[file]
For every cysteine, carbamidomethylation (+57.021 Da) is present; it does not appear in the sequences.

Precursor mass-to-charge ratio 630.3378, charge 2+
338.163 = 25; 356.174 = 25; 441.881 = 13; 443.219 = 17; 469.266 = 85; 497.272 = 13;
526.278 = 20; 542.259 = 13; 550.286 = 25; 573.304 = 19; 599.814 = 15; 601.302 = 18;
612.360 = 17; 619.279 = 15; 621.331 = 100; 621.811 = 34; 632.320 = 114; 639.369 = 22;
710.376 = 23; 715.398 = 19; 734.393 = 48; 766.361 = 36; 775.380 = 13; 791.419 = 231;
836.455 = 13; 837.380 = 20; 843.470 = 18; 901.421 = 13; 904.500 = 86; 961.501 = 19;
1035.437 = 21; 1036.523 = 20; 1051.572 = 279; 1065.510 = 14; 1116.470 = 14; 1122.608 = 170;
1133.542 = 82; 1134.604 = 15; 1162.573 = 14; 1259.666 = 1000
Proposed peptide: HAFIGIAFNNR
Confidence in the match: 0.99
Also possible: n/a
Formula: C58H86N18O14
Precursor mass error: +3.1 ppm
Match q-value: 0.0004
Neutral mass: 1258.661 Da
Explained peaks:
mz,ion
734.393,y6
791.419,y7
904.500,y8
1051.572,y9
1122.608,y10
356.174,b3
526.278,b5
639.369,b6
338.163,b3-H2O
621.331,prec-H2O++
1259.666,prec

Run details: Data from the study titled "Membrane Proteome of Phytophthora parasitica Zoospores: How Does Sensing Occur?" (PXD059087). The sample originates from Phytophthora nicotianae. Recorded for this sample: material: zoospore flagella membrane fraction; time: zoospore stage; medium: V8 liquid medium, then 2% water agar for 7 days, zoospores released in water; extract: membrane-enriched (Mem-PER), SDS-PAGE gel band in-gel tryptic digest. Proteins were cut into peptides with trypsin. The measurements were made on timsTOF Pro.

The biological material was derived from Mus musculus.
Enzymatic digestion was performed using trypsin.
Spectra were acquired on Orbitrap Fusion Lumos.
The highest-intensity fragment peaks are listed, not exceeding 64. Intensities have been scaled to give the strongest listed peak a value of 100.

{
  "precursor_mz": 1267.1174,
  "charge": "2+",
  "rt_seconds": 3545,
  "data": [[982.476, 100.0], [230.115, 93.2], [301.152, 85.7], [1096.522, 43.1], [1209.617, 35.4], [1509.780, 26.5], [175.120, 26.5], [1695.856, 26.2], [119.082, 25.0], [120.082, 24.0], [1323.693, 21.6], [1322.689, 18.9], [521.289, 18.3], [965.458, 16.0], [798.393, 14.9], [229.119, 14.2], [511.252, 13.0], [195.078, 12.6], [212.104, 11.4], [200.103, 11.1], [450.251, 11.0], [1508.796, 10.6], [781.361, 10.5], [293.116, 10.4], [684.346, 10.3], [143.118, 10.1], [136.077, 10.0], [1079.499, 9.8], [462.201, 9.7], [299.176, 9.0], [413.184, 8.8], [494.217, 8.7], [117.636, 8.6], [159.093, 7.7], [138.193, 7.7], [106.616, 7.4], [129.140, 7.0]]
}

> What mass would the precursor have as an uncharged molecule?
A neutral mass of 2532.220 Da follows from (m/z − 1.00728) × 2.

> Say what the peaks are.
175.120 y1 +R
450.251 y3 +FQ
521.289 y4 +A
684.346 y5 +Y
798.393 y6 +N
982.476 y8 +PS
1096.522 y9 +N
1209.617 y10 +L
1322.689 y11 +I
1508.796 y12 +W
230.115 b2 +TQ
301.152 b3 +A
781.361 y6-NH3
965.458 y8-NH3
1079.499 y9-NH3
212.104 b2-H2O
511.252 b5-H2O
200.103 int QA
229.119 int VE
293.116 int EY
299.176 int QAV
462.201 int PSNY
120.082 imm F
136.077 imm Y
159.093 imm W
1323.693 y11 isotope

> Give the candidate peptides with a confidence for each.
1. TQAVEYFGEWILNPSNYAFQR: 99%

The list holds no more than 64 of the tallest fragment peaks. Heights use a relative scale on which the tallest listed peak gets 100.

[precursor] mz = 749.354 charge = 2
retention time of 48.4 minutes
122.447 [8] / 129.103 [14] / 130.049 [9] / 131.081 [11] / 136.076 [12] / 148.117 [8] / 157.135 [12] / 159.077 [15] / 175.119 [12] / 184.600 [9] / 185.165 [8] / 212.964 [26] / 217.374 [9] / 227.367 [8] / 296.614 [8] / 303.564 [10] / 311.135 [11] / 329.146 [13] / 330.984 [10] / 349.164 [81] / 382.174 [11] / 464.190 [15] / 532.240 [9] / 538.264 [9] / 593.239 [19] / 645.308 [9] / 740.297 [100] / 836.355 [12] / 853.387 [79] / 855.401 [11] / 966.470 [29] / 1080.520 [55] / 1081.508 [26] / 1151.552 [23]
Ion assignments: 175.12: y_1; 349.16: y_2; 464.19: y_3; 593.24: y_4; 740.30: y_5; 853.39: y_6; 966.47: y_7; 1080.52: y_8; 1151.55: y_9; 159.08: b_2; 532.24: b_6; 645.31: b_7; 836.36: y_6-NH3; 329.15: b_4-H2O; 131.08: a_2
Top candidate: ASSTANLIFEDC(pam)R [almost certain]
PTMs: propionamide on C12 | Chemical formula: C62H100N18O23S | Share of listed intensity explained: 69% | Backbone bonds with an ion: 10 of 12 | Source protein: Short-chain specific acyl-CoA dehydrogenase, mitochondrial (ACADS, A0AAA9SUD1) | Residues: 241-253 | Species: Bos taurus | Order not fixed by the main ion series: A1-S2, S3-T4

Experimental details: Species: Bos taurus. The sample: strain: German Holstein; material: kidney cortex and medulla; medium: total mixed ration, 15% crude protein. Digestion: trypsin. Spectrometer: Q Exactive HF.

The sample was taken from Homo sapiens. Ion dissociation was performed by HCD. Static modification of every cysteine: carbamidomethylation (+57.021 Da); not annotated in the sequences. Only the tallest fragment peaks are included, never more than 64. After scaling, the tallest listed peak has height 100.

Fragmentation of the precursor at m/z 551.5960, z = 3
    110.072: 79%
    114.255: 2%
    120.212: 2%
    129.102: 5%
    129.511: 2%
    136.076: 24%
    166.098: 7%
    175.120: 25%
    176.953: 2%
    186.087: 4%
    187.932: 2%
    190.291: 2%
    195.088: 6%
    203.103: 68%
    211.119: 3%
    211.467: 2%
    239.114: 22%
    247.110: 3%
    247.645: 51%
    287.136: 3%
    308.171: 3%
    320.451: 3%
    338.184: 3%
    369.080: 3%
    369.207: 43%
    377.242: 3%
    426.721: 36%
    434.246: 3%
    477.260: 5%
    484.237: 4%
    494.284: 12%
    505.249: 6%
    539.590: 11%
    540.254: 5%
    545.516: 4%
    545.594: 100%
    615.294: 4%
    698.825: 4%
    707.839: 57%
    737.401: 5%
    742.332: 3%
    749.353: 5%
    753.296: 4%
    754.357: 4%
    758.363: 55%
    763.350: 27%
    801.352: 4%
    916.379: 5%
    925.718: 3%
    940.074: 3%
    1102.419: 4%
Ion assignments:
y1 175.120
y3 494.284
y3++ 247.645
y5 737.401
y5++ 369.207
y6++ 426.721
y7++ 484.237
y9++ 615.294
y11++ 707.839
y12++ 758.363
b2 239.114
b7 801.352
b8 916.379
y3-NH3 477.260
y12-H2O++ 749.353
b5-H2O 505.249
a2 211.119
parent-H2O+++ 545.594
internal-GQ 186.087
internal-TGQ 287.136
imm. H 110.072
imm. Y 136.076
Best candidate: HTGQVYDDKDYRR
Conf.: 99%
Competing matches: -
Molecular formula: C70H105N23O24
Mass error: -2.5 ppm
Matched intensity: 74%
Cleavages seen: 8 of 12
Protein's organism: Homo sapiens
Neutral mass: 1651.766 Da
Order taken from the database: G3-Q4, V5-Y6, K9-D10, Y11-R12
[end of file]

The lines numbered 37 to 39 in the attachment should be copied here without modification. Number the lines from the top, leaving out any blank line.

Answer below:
  "charge": "2+",
  "rt_seconds": 3545,
  "data": [[982.476, 100.0], [230.115, 93.2], [301.152, 85.7], [1096.522, 43.1], [1209.617, 35.4], [1509.780, 26.5], [175.120, 26.5], [1695.856, 26.2], [119.082, 25.0], [120.082, 24.0], [1323.693, 21.6], [1322.689, 18.9], [521.289, 18.3], [965.458, 16.0], [798.393, 14.9], [229.119, 14.2], [511.252, 13.0], [195.078, 12.6], [212.104, 11.4], [200.103, 11.1], [450.251, 11.0], [1508.796, 10.6], [781.361, 10.5], [293.116, 10.4], [684.346, 10.3], [143.118, 10.1], [136.077, 10.0], [1079.499, 9.8], [462.201, 9.7], [299.176, 9.0], [413.184, 8.8], [494.217, 8.7], [117.636, 8.6], [159.093, 7.7], [138.193, 7.7], [106.616, 7.4], [129.140, 7.0]]